Four Ways to Avoid Problems Caused by Global Data
December 10, 2008 Ted Holt
Junior J. Programmer modifies an RPG program. His testing works properly. The user’s test works properly. The user approves the change, the modified program is installed, and everything is copasetic until a few months later when the program gets stuck in a loop. What happened, and why is Junior not entirely to blame?
Here’s the code Junior added to the program:
C 1 DO 5 X 1 0 C EXCEPT PLINE C ENDDO
What could go wrong with such simple code?
It turns out that the subroutine that contains Junior’s code is also conditionally and indirectly executed from another part of the program.
C IF ACCOUNT <> *ZERO C 1 DO 8 X 1 0 ... calcs that indirectly execute Junior's code go here C ENDDO C ENDIF
Since the condition was not directly over the execution of his subroutine (i.e., there were intervening subroutine calls), Junior did not realize that his testing had not covered all conditions. Nor did the user test the conditional logic. The first time ACCOUNT proved not equal to zero, the program went into an infinite loop.
Junior’s mistake was in using the X variable to control the loop. His loop messed up the value of X in the outer loop. Since X was already defined as a one-digit packed variable, the compiler did not flag the duplicate declaration.
This example is only one of many ways that a modification to a program can cause an error in another, correctly working section of code. I call these unintended consequences undesirable side effects, and to my way of thinking, the best way to debug undesirable side effects is not to put them into the code in the first place.
In this case, the best way to avoid the infinite-loop problem would be through the use of a local variable, a variable that is known only within a section of code. Global data, on the other hand, is known throughout the entire program. Junior’s program went into a loop because X was a global variable.
Ideally, your program should have no global variables, but that is not practical. Here are four ways that you can minimize the use of global variables. You can use these techniques at any current release. (V6R1 presents more opportunities to localize data, but that’s a subject for another day.)
1. Use Subprocedures, Not Subroutines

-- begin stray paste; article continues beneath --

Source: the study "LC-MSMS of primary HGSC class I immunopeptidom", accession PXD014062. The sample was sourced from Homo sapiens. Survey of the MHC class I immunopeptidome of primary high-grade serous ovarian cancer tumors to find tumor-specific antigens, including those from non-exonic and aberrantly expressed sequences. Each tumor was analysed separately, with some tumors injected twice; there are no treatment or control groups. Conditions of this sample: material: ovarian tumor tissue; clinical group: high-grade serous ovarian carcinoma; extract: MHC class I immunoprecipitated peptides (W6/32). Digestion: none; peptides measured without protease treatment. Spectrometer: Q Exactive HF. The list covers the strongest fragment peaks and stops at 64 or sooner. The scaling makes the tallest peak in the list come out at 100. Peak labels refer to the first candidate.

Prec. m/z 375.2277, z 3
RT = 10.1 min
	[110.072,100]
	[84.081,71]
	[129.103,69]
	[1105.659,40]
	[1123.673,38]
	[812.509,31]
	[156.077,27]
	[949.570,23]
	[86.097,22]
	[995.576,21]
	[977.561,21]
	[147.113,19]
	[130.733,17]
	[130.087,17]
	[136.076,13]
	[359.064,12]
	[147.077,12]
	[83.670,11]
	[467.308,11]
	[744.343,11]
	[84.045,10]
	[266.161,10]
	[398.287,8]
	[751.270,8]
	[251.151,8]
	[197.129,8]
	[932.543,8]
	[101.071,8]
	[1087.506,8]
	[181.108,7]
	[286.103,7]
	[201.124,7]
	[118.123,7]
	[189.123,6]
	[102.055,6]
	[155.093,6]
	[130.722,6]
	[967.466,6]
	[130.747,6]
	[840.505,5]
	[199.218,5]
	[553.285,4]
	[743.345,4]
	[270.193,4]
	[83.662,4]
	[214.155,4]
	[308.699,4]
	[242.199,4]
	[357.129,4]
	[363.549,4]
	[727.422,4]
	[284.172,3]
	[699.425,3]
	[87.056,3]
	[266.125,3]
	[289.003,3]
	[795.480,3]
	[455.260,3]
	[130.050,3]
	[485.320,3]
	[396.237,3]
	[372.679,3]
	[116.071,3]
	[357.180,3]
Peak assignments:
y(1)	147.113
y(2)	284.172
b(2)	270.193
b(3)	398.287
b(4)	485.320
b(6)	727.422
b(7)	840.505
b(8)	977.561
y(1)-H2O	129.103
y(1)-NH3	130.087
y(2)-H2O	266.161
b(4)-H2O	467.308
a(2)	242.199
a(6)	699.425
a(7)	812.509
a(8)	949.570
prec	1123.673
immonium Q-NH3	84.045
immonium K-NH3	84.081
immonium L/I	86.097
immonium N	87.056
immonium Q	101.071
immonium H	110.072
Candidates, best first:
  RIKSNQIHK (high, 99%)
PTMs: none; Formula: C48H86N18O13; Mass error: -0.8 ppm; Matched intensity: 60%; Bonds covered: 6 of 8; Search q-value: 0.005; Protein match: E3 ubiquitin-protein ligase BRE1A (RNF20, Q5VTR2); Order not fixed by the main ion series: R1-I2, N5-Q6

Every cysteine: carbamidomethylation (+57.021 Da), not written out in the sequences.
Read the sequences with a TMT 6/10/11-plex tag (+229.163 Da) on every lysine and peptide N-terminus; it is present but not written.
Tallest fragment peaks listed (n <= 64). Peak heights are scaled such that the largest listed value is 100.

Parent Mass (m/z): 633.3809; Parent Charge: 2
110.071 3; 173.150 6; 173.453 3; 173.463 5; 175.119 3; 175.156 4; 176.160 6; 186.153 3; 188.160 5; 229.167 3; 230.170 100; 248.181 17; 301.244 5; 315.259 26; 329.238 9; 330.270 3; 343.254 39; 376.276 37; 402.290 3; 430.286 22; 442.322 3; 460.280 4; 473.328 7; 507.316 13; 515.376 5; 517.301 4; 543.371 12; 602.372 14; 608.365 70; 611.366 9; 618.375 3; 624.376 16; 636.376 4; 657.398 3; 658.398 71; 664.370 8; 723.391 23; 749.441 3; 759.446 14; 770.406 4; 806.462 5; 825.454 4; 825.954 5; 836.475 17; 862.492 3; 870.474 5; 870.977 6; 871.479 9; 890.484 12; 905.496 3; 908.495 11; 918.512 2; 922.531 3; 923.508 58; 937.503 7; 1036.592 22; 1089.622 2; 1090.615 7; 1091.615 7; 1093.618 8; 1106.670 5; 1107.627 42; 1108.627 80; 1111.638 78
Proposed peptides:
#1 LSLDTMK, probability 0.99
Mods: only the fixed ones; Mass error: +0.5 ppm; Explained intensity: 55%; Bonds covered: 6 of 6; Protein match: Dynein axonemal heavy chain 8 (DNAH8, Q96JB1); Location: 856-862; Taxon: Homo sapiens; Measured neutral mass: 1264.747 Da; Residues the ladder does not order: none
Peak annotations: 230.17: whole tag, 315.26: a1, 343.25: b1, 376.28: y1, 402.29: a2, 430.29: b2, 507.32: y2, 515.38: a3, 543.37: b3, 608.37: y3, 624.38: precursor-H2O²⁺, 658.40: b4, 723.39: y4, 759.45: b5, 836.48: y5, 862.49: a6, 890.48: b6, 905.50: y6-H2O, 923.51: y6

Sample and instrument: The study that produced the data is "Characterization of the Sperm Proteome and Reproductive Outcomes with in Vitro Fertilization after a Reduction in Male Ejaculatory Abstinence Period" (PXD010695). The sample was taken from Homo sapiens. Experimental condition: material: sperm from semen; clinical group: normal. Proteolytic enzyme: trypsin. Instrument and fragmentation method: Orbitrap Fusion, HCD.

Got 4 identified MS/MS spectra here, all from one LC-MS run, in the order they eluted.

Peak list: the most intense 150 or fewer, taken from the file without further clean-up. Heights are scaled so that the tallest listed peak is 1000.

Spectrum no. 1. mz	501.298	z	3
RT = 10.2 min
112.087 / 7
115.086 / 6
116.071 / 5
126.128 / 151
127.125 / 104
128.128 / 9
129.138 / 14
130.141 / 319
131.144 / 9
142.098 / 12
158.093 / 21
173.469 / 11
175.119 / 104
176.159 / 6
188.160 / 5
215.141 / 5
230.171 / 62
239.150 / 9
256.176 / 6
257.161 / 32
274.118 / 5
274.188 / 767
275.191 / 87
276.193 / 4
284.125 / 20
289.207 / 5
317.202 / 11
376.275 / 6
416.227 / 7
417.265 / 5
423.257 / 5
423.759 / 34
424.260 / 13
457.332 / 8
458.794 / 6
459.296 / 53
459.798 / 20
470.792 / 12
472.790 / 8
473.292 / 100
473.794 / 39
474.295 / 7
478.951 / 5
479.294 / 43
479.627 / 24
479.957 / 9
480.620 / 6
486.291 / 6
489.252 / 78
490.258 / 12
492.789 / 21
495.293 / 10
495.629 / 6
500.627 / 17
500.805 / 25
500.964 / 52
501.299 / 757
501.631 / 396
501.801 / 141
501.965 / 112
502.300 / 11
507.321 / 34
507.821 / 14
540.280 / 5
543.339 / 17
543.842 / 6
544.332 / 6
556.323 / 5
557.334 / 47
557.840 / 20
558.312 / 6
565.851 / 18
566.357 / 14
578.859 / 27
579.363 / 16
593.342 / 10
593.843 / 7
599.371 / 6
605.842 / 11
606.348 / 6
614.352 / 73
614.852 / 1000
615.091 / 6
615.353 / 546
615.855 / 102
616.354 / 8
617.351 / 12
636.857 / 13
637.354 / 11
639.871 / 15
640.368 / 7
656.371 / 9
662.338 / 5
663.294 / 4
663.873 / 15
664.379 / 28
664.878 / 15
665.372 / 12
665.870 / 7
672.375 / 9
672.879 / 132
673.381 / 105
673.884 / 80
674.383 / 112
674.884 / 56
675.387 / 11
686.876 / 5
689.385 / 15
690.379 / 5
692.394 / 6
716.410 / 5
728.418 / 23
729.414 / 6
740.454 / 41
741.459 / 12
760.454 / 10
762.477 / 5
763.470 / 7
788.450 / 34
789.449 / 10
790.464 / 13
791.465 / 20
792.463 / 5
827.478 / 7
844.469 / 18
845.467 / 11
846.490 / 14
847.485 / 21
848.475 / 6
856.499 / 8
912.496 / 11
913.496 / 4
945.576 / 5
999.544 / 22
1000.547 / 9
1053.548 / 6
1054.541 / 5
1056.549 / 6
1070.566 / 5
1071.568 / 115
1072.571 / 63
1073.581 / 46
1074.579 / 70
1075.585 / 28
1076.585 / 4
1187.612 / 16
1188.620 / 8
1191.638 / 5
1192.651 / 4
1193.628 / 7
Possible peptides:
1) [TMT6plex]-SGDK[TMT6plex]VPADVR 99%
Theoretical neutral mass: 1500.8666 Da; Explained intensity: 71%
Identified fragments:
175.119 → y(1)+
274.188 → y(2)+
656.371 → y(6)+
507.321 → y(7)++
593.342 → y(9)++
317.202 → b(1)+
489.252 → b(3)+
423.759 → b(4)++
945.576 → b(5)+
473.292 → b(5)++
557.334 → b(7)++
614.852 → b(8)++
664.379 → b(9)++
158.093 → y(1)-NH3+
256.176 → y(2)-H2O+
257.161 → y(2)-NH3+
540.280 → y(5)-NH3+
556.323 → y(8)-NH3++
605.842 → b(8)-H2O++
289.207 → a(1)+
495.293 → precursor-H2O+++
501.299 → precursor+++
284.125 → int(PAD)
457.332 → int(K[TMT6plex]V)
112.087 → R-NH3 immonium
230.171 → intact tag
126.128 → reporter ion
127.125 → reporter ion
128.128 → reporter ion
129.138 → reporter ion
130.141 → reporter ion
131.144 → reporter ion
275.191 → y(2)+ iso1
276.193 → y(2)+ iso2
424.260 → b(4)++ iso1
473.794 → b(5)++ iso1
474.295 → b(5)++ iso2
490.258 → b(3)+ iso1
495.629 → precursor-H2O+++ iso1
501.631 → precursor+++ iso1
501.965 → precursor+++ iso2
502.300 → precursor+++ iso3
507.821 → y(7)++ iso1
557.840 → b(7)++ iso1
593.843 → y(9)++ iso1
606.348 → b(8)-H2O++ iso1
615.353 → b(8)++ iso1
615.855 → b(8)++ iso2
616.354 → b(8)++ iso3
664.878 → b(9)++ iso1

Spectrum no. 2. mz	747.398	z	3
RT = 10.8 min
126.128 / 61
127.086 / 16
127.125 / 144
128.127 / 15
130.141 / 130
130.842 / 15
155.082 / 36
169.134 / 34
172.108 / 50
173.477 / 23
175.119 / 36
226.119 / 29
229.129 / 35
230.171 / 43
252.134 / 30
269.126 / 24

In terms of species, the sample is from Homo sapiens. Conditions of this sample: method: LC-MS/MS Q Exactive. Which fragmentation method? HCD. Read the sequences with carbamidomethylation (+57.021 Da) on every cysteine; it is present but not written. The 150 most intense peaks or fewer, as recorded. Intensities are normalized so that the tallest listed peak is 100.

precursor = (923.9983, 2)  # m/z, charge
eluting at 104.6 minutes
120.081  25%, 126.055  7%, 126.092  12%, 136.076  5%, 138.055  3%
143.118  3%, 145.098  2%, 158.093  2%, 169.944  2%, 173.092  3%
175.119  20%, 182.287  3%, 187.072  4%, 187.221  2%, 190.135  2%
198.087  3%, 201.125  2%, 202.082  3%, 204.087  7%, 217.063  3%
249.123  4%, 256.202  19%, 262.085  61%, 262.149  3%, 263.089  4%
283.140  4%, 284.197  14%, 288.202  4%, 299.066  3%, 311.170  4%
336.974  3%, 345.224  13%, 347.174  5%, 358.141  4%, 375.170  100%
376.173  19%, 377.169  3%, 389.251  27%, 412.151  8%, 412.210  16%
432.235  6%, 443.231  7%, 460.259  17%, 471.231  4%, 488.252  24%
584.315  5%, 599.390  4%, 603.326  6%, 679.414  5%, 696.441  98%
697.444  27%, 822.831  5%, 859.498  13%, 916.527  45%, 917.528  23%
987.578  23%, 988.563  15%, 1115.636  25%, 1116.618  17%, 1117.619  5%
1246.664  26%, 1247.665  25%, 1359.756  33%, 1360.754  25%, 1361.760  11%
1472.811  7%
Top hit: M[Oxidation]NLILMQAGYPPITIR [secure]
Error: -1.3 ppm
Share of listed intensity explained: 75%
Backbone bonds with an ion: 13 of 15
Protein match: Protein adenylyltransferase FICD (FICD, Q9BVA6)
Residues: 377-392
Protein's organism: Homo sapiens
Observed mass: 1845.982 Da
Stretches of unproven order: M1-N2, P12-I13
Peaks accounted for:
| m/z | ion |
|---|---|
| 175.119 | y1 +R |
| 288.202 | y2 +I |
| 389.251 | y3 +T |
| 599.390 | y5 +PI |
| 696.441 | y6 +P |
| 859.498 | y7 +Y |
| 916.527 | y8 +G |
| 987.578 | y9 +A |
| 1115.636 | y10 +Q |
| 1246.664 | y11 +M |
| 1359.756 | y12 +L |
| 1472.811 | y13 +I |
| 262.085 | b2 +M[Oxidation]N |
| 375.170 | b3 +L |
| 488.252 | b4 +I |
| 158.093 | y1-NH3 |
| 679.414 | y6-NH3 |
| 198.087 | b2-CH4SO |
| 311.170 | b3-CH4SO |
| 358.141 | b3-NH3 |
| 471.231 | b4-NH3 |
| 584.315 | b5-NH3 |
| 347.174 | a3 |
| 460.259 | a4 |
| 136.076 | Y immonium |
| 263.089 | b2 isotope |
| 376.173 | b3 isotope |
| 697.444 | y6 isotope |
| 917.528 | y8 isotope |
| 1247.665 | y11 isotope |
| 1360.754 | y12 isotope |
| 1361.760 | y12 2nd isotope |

Unlike subroutines, subprocedures can have local data (i.e., variables, constants, and data structures). Local data follows the parameter list. In Junior’s case, had the program been written to use subprocedures, he would have added variable X as a local variable to the subprocedure that he modified.
P OneSubProc b D pi D**** parms (... parms omitted ...) D*** local D X 1p 0 (... code omitted ...) C 1 DO 5 X C EXCEPT PLINE C ENDDO (... code omitted ...) P e
The subprocedure would have had a variable X, the calling routine would have had its own variable X, and the compiler would have kept them separate.
2. Minimize the Main Declaration and Calculation Specs
Ideally the D specs in the main body of an RPG IV program should be limited to parameter lists, compile-time tables and arrays, and program-wide data structures like the program status data structure. That is not always practical, but the closer you can adhere to this idea, the less chance you have of creating undesirable side effects.
The main calculations should contain a call to one or more subprocedures. Here’s an example from a previous article of mine.
H dftactgrp(*no) actgrp(Whatever) FXACTS o e disk usropn * ===== *ENTRY PLIST D SomePgm pr D inID 5p 0 D inName 12a D SomePgm pi D inID 5p 0 D inName 12a D/copy prototypes,assert D/copy qrpglesrc,psds D SomePgm_Main pr /free *inlr = *on; monitor; SomePgm_Main(); on-error; assert (*off: 'Unexpected error in program ' + %trim(psdsProcName) + '. See job log for details.'); endmon; return; // =========================== /end-free P SomePgm_Main b /free open xacts; ID = inID; Name = inName; write XactRec; close xacts; /end-free P e
The main program logic is in subprocedure SomePgm_Main, not in the main C specs. The only global data is in the parameter list and the files, but you can address that global data, too.
3. Give Each File a Unique Prefix
In releases before V6R1, all files must be declared globally, which means that all fields defined in files are global. Giving each file a unique prefix, and not using those prefixes on other data, decreases the chances of using a field or variable when it should not be accessed.
I recommend prefixes of one or two letters followed by an underscore.
FCustomer if e disk usropn prefix(c_) FMyReport o e printer usropn prefix(p_)
All fields from Customer begin with c_. All fields in the printer file begin with p_. If you don’t use these prefixes for anything else, there will be no confusion.
4. Use a Special Prefix for Global Data
I try to prefix global data with a small g. Any other convention is just as good. In the following example, the status parameter, from the program’s parameter list, and a tax rate variable are global data.
D QAD2242R pr D gStatus 1a D QAD2242R pr D gStatus 1a D gTaxRate s 9p 6
It goes without saying that this technique is effective only if you do not use a little “g” to begin local data names within subprocedures.
I don’t consider Junior completely at fault for introducing a bug into the program. While he should have used a better variable name than X, the original programmer could have written his source code with maintenance in mind.